Deficits in the free recall of objects’ locations, the temporal sequencing of landmarks, landmark recognition, route learning, and directional guidance have been revealed in patients with AD and Mild Cognitive Impairment (MCI) [3]. These deficits contribute to spatial navigation errors and may lead to topographical disorientation, even in familiar environments, as the disease progresses to its advanced stages [3,4,5].
Observing the manifestation of spatial disorientation in real-world settings may serve as a proxy variable for the early identification of incipient AD in individuals at high risk of conversion, i.e., MCI due to AD or Apolipoprotein-E (APOE)-ε4 carriers [6,7]. Furthermore, changes in walking patterns have been identified as motor features associated with cognitive impairment and dementia [8], including AD [9].
Spatial cognition comprises a complex brain system with various processes and components [10,11]. Human beings use two primary frames of reference for acquiring and organizing spatial information in memory, i.e., egocentric and the allocentric [12]. The egocentric frame defines spatial information relative to the body’s position, thus maintaining the viewpoint perspective of the navigator. Egocentric spatial representations are usually described as ‘orientation-specific’ or ‘orientation-dependent’ in relation to sequential body turns during a path-learning task [2]. By contrast, allocentric frames are not reliant on the body’s position in the space and are centered on external cues, such as landmarks [2]. Allocentric spatial representations are frequently referred to as ‘orientation-independent’ or ‘orientation-free’ [13,14] because they focus on relationships among environmental cues.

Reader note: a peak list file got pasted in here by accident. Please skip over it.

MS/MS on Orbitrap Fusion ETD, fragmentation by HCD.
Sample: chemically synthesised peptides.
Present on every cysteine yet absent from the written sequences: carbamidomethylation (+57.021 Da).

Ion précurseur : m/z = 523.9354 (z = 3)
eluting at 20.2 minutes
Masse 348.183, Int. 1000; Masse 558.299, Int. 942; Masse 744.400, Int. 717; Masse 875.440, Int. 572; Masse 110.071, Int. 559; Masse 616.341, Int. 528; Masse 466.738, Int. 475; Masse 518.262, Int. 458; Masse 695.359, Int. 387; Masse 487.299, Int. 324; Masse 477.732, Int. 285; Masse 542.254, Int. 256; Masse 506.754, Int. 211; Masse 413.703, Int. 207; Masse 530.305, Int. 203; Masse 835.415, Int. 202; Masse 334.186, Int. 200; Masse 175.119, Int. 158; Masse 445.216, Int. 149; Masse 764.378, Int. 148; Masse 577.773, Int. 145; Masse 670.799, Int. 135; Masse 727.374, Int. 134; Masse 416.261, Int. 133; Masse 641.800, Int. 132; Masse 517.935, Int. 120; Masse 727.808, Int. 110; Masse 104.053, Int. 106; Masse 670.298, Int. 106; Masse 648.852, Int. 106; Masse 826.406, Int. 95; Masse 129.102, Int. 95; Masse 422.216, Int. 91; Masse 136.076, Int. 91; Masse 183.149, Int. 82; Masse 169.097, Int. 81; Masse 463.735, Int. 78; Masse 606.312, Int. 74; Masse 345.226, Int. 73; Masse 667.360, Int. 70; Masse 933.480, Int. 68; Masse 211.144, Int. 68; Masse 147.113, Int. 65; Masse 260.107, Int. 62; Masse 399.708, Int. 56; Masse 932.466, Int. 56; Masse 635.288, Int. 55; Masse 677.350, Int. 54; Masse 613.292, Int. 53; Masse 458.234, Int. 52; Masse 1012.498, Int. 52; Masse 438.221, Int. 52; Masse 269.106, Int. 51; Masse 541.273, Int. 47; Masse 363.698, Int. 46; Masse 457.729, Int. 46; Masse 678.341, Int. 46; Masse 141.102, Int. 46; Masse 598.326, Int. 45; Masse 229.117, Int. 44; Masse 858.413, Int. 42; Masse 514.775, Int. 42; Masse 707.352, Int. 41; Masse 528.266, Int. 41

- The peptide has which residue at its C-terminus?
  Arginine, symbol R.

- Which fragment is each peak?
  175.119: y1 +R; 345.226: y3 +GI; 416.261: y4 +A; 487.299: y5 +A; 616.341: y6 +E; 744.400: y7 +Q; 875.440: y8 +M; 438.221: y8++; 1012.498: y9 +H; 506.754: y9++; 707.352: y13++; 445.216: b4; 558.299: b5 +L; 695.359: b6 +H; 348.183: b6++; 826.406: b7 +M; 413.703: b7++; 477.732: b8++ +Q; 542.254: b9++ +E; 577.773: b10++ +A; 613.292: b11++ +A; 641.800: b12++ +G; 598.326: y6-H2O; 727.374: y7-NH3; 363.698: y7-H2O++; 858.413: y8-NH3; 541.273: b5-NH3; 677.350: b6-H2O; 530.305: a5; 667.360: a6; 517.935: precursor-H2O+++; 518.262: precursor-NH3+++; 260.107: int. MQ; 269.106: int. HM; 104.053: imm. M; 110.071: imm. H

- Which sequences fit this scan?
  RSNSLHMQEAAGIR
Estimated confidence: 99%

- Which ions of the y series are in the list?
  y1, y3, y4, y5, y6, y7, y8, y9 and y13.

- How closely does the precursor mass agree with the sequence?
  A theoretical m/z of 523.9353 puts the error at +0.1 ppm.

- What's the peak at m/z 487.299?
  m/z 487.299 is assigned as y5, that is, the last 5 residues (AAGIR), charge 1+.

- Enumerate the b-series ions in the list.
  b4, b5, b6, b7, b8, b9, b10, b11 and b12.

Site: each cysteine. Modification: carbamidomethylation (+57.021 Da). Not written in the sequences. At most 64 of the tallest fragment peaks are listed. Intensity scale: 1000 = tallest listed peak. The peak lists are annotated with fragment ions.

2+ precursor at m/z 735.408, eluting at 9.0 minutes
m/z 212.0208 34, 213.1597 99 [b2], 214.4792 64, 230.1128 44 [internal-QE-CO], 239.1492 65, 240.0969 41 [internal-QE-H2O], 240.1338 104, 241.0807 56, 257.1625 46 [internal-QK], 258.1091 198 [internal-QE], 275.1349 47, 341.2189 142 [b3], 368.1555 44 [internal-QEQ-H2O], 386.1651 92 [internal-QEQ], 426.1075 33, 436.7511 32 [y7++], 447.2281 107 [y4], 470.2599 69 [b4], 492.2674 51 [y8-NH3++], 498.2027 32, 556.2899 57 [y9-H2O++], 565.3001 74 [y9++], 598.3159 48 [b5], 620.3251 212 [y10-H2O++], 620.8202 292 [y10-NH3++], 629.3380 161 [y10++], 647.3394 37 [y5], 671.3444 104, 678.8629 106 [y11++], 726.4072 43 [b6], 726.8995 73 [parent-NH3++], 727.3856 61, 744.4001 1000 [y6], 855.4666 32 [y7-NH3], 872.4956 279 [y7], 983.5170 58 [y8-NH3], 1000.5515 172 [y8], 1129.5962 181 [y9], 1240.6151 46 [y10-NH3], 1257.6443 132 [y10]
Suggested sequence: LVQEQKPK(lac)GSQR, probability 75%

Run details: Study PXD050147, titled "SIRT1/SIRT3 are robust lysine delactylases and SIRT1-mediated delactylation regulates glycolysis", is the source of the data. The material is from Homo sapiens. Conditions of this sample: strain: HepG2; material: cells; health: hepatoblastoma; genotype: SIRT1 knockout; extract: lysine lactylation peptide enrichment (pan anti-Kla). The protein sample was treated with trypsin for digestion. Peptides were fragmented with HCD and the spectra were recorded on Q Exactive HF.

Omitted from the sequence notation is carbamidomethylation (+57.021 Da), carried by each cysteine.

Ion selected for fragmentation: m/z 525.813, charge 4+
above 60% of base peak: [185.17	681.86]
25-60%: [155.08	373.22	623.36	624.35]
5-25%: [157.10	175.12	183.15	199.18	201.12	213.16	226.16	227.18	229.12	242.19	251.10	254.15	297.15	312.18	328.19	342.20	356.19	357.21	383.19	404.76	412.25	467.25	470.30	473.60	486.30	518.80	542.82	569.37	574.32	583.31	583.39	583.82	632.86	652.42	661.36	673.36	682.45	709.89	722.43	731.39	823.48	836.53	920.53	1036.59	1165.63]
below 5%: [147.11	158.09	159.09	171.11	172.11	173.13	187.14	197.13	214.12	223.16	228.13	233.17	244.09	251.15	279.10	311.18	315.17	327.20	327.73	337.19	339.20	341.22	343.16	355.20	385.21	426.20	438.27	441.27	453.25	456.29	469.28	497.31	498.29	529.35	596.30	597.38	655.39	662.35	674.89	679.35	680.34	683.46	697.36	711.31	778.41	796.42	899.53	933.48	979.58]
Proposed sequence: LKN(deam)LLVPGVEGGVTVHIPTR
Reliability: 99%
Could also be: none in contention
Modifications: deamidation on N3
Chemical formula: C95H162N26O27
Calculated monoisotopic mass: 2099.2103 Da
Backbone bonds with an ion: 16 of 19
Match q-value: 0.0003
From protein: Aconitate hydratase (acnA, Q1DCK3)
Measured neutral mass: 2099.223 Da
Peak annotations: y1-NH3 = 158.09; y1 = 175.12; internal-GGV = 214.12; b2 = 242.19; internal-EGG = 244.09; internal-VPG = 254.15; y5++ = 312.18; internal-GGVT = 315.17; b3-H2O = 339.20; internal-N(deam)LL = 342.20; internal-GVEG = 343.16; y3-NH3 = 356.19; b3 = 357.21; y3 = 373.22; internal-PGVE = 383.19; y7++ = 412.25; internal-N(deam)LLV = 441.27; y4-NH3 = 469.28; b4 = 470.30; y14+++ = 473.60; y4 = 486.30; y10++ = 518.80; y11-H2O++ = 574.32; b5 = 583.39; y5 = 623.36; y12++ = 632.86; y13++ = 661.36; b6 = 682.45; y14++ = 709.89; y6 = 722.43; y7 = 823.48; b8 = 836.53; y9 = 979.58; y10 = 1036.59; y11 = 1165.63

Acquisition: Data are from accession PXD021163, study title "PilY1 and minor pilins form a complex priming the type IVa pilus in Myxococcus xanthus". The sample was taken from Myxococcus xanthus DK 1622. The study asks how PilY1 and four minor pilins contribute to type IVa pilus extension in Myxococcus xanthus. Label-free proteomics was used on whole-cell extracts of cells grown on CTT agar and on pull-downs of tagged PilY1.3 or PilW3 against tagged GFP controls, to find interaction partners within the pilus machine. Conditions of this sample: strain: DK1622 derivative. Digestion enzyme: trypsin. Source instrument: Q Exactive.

Spatial memory also plays a crucial role in encoding, storing, and retrieving spatial information. Spatial memory serves two important functions of navigational ability: route learning, which involves acquiring a new path, and wayfinding, where a navigator creates a global representation of the environment, based on landmarks used as spatial cues for orientation. These functions allow individuals to maintain topographical orientation [15] and depend on the neural activity of brain structures, including the parietal cortex and the caudate nucleus, the hippocampus, and the medial temporal lobe, respectively [16]. Moreover, executive and working memory functions have a pivotal role in spatial navigation, including tasks such as selecting appropriate strategies, identifying potential alternative approaches, maintaining navigational goals, and calculating directions and distances. Executive functioning further influences the memory system, as the effective recall of information requires strategic elaboration during both the encoding and the retrieval phases [4].